Monday, May 14, 2007

The Ubiquitousness of Poverty

Today I read a book review by Nicholas Kristof of Poor People by William Vollmann. I found these paragraphs disquieting:

One measure of the ubiquity of these tradeoffs is that today, as every day, 30,000 children will die of hunger, disease, and other consequences of poverty, according to UNICEF. In many cases, those will be daughters, because parents (particularly in South Asia) don't have the resources to keep all their children alive, so they put a finger on the scales on the side of their sons. In India alone, among children aged one to five, girls are 50 percent more likely to die than boys—meaning that 130,000 Indian girls are mortally discriminated against each year.

Poverty both in the US and around the world remains a central fact of twenty-first-century life; a majority of the world lives on less than $2 a day, one common measure of who is poor. Yet we manage, pretty successfully, to ignore it and insulate ourselves even from poverty in our own country. When it pops out from behind the screen after an episode like the Watts riots of 1965 or the New Orleans hurricane of 2005, then we express horror and indignation and vow change, and finally shrug and move on. Meanwhile, the world's five hundred wealthiest people have the same income as the world's poorest 416 million.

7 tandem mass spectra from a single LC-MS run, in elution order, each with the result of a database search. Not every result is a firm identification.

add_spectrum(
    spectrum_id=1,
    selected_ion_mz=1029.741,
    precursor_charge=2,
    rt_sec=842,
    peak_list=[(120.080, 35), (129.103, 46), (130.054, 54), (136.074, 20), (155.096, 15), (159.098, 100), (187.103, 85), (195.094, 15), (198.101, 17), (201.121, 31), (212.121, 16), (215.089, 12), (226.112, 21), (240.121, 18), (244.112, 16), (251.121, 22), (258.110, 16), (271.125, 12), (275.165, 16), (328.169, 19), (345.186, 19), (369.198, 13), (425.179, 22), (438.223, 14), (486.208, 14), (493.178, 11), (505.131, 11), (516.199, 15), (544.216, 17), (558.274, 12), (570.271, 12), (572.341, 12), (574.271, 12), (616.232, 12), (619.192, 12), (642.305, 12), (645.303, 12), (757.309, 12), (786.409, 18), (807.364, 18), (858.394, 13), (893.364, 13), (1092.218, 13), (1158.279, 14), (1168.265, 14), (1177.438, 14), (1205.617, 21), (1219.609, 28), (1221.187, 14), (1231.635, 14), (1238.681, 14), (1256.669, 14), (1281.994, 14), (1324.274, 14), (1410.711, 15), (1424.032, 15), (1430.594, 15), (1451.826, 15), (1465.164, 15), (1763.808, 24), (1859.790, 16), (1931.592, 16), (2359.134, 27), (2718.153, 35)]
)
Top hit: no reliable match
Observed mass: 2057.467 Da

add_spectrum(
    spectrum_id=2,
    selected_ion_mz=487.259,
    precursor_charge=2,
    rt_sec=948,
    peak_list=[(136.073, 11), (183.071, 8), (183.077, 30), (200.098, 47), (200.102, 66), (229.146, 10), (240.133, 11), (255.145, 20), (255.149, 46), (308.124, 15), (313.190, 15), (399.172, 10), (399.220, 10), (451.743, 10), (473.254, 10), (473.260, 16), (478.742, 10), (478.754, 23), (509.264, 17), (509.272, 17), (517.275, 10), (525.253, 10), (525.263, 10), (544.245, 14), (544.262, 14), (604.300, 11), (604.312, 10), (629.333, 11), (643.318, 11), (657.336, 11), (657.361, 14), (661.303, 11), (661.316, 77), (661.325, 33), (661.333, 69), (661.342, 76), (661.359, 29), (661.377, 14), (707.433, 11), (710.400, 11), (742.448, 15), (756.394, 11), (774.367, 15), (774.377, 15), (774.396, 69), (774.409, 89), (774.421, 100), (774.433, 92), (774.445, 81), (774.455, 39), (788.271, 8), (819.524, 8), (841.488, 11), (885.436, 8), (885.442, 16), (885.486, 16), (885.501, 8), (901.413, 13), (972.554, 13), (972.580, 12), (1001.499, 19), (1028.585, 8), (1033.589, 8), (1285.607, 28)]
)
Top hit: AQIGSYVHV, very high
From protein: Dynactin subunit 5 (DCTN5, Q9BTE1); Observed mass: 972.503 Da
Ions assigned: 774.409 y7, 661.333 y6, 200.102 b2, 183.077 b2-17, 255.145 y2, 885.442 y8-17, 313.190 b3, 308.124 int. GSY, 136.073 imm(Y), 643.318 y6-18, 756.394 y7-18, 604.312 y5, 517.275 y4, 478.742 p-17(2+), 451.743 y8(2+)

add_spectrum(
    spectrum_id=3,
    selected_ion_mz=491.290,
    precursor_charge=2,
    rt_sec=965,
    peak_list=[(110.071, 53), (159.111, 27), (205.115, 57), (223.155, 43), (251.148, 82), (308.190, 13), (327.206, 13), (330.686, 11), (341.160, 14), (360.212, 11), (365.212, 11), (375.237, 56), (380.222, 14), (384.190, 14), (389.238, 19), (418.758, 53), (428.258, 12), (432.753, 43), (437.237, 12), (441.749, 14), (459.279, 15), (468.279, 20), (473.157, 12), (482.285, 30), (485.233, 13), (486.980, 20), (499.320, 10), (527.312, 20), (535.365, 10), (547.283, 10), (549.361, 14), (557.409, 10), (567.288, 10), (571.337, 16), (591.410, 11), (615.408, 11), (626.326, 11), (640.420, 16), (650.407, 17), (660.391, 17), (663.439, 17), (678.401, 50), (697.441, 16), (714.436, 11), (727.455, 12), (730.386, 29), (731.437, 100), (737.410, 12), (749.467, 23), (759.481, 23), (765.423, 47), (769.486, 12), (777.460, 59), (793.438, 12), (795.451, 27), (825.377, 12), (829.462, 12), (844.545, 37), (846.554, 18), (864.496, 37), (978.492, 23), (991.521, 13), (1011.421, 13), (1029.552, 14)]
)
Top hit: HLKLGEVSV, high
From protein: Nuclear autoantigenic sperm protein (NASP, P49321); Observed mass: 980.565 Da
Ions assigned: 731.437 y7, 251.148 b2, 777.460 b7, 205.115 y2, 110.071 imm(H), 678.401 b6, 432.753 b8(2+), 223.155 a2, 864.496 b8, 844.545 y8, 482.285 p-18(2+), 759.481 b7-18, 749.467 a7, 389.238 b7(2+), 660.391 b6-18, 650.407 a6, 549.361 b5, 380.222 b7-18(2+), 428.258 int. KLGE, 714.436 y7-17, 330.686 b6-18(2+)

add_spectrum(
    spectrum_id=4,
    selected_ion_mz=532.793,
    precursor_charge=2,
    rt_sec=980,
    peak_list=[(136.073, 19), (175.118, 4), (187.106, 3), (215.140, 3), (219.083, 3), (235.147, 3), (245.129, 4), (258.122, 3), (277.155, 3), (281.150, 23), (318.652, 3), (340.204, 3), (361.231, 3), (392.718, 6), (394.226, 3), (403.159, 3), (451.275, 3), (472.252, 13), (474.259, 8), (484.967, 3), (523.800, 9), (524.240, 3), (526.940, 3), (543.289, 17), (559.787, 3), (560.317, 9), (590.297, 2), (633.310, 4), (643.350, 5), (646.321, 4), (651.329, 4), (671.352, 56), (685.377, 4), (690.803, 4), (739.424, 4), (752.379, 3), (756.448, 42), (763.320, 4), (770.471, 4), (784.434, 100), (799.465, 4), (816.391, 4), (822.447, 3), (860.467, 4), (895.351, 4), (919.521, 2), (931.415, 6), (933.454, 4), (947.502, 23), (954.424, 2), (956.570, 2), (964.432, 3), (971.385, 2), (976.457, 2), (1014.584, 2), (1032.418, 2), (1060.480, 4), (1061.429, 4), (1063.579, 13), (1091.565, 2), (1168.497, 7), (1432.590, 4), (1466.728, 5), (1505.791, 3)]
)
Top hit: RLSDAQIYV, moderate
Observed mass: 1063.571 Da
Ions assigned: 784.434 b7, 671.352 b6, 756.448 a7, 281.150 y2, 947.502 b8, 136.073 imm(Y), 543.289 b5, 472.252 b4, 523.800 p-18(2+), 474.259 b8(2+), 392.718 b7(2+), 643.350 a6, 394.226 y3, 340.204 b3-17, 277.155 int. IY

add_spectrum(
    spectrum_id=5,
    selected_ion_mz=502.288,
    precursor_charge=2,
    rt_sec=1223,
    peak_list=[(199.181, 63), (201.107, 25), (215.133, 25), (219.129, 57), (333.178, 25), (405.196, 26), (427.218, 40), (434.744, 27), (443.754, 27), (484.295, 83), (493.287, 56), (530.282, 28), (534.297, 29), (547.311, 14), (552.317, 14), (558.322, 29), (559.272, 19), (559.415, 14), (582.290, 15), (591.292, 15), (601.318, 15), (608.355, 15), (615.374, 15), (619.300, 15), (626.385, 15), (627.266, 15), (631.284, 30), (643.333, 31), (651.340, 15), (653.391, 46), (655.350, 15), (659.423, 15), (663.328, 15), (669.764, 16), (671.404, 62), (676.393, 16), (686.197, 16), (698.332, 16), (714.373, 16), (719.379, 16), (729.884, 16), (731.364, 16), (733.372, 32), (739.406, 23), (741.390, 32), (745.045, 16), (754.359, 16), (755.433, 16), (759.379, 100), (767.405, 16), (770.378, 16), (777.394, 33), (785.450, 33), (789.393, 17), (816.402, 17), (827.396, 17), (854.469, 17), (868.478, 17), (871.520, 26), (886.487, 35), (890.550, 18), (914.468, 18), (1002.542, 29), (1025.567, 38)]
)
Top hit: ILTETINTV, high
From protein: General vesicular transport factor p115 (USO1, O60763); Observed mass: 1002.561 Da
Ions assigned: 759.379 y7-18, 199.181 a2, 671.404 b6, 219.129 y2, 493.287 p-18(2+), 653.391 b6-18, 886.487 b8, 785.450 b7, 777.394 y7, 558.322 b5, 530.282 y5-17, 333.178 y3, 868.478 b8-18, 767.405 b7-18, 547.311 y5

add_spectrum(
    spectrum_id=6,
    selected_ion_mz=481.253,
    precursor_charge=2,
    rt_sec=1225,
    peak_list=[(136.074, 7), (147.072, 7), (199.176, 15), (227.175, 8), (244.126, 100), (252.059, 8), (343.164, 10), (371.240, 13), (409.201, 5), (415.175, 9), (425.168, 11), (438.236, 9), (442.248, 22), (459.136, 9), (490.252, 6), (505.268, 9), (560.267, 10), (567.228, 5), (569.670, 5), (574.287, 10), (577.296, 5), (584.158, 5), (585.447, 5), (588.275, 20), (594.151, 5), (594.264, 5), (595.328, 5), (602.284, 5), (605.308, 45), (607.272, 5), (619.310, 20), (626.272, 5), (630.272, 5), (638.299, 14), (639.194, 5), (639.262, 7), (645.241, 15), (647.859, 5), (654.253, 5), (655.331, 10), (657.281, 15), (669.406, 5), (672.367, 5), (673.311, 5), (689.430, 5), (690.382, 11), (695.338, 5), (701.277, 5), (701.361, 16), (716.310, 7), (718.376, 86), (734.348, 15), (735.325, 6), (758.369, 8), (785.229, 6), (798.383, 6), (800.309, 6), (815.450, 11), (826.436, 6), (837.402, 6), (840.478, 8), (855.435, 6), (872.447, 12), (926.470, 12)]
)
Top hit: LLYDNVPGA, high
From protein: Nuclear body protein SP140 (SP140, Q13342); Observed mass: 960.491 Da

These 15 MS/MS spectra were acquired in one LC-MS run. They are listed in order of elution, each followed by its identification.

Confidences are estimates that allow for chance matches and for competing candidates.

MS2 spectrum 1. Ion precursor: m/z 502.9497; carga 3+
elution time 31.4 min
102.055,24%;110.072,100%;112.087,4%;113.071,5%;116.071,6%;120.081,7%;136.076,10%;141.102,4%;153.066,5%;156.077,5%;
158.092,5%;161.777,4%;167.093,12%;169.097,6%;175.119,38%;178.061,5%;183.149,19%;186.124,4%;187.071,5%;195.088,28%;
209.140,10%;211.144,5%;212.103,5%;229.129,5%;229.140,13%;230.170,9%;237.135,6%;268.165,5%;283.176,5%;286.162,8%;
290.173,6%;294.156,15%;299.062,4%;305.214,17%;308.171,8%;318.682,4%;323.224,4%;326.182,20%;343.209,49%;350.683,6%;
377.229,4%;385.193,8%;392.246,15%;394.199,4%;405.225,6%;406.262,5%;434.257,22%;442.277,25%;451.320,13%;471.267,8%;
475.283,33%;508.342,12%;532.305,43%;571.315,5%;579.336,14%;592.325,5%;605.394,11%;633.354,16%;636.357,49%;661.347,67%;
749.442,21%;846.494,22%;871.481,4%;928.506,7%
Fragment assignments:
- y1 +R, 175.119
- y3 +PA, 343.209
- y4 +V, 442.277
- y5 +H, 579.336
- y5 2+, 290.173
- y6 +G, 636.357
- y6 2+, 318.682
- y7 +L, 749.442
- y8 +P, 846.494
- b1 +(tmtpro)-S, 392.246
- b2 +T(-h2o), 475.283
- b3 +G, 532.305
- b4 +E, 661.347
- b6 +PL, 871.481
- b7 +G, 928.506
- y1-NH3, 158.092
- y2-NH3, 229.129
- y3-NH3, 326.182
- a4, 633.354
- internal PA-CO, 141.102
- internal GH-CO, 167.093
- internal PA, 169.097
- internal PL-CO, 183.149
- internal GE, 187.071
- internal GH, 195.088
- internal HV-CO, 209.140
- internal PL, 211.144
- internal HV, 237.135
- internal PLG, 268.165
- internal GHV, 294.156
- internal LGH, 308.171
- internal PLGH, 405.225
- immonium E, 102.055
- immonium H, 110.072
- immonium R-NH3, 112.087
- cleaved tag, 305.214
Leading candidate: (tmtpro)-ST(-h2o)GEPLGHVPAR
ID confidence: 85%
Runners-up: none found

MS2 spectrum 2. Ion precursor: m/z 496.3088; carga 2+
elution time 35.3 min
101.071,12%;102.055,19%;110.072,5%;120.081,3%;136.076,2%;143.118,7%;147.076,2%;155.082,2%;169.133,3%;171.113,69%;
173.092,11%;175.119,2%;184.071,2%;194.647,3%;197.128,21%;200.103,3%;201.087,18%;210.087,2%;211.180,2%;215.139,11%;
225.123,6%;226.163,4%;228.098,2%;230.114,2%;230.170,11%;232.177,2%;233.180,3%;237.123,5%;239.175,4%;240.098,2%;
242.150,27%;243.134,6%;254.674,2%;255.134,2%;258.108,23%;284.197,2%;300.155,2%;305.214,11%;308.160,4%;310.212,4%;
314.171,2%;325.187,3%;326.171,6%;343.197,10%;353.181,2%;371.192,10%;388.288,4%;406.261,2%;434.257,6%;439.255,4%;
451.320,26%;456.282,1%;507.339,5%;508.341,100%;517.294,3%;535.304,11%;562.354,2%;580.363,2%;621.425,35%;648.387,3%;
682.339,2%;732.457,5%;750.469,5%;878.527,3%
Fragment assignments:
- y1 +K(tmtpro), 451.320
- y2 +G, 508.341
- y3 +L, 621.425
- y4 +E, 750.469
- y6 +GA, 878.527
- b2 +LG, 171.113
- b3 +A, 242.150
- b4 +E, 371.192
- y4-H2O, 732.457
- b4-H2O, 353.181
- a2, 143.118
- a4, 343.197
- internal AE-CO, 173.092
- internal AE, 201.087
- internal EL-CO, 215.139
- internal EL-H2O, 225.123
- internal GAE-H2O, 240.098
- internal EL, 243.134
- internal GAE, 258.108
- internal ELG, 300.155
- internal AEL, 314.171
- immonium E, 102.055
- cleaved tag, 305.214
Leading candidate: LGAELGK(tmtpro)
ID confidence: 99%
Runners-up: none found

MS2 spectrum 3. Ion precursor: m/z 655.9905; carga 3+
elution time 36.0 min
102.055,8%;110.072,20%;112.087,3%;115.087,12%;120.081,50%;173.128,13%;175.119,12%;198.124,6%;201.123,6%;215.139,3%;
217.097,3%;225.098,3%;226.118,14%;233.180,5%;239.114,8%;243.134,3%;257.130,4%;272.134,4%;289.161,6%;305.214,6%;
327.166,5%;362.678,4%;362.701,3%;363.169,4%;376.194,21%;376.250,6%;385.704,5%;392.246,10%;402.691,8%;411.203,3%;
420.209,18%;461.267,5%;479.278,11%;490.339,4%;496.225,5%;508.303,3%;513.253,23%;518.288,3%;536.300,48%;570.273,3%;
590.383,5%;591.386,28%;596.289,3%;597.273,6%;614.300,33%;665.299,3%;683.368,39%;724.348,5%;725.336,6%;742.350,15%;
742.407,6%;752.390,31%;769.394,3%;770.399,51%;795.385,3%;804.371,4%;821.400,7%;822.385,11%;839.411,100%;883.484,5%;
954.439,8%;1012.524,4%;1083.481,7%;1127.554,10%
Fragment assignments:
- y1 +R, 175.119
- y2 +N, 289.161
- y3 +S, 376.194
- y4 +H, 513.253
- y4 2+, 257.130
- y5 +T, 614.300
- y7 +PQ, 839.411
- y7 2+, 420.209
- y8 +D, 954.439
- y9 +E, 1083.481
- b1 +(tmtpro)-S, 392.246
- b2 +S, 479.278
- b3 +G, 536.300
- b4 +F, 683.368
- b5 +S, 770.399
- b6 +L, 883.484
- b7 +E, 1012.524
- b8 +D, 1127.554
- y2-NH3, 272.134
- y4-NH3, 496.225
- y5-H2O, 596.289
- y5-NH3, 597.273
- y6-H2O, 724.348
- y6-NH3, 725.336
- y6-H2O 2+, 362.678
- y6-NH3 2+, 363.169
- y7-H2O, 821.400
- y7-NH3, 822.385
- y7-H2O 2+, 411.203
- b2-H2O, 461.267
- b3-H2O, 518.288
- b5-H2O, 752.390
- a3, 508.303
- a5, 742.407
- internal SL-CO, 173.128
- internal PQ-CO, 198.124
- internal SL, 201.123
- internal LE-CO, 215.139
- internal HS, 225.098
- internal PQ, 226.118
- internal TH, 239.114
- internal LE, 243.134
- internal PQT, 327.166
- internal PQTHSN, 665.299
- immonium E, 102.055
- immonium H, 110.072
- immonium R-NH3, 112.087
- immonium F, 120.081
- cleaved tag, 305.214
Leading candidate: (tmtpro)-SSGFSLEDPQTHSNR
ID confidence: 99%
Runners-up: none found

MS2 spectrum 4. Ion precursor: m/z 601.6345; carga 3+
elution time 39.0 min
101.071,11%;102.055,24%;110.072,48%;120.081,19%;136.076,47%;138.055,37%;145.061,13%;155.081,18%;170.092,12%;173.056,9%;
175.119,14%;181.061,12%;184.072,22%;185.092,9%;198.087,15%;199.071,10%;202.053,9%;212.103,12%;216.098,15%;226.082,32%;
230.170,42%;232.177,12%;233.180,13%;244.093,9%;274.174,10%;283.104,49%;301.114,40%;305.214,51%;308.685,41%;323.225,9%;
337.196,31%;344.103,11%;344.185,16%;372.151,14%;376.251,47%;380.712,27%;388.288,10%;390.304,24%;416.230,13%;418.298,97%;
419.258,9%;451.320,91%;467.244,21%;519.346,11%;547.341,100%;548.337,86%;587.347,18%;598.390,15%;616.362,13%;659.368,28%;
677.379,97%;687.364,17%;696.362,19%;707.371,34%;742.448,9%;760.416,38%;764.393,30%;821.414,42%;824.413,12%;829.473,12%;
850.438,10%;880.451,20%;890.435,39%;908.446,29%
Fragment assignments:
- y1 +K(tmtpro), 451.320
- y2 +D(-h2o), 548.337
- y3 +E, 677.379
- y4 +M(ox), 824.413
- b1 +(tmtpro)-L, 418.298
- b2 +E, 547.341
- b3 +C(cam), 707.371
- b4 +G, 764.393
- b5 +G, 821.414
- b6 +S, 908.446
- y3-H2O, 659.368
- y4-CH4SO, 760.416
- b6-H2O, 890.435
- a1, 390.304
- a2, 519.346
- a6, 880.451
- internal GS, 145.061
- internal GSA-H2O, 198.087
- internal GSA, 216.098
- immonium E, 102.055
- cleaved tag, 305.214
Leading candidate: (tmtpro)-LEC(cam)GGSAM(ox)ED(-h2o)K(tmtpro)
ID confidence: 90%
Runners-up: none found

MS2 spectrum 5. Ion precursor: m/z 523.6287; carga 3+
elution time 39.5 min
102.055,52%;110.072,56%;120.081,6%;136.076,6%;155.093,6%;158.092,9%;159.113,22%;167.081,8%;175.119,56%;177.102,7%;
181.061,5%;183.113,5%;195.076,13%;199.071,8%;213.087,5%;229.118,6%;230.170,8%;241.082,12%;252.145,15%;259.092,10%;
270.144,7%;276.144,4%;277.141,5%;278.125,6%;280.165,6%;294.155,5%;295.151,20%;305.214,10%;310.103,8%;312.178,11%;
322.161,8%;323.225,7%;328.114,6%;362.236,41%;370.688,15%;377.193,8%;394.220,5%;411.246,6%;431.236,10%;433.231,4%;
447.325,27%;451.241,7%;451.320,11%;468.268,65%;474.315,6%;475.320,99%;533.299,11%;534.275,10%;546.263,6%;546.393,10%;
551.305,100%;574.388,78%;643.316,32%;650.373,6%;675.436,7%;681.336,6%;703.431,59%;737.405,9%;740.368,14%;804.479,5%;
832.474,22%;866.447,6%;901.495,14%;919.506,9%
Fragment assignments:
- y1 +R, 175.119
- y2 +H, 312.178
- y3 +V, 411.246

I have been thinking about all of the wars that take place in the world today. I have often wondered how many of those wars are fought over such simple things as access to clean, potable water? Many wars, historically, are fought over access to natural resources.

It makes me wonder: how much money it would cost to provide clean, potable water to everyone in the world? How many needless deaths can we prevent just by expanding access to water? Water is life. Where you find water, you find civilization. Many of the diseases that Bill Gates and Warren Buffett want to eradicate probably start from unclean water supplies. I don't think it is enough to go after the diseases themselves. We need to go after their root causes.

How does this tie in to my post? Most of these people cannot afford individually -- even collectively -- to build water treatment plants. They cannot build wells deep enough to reach potable water and bring it to the surface. Some countries might be able to utilize water from the sea if they could afford desalinization plants.

This is the sort of problem that truly does need cooperation from everyone in the world and funding primarily from wealthy countries and individuals.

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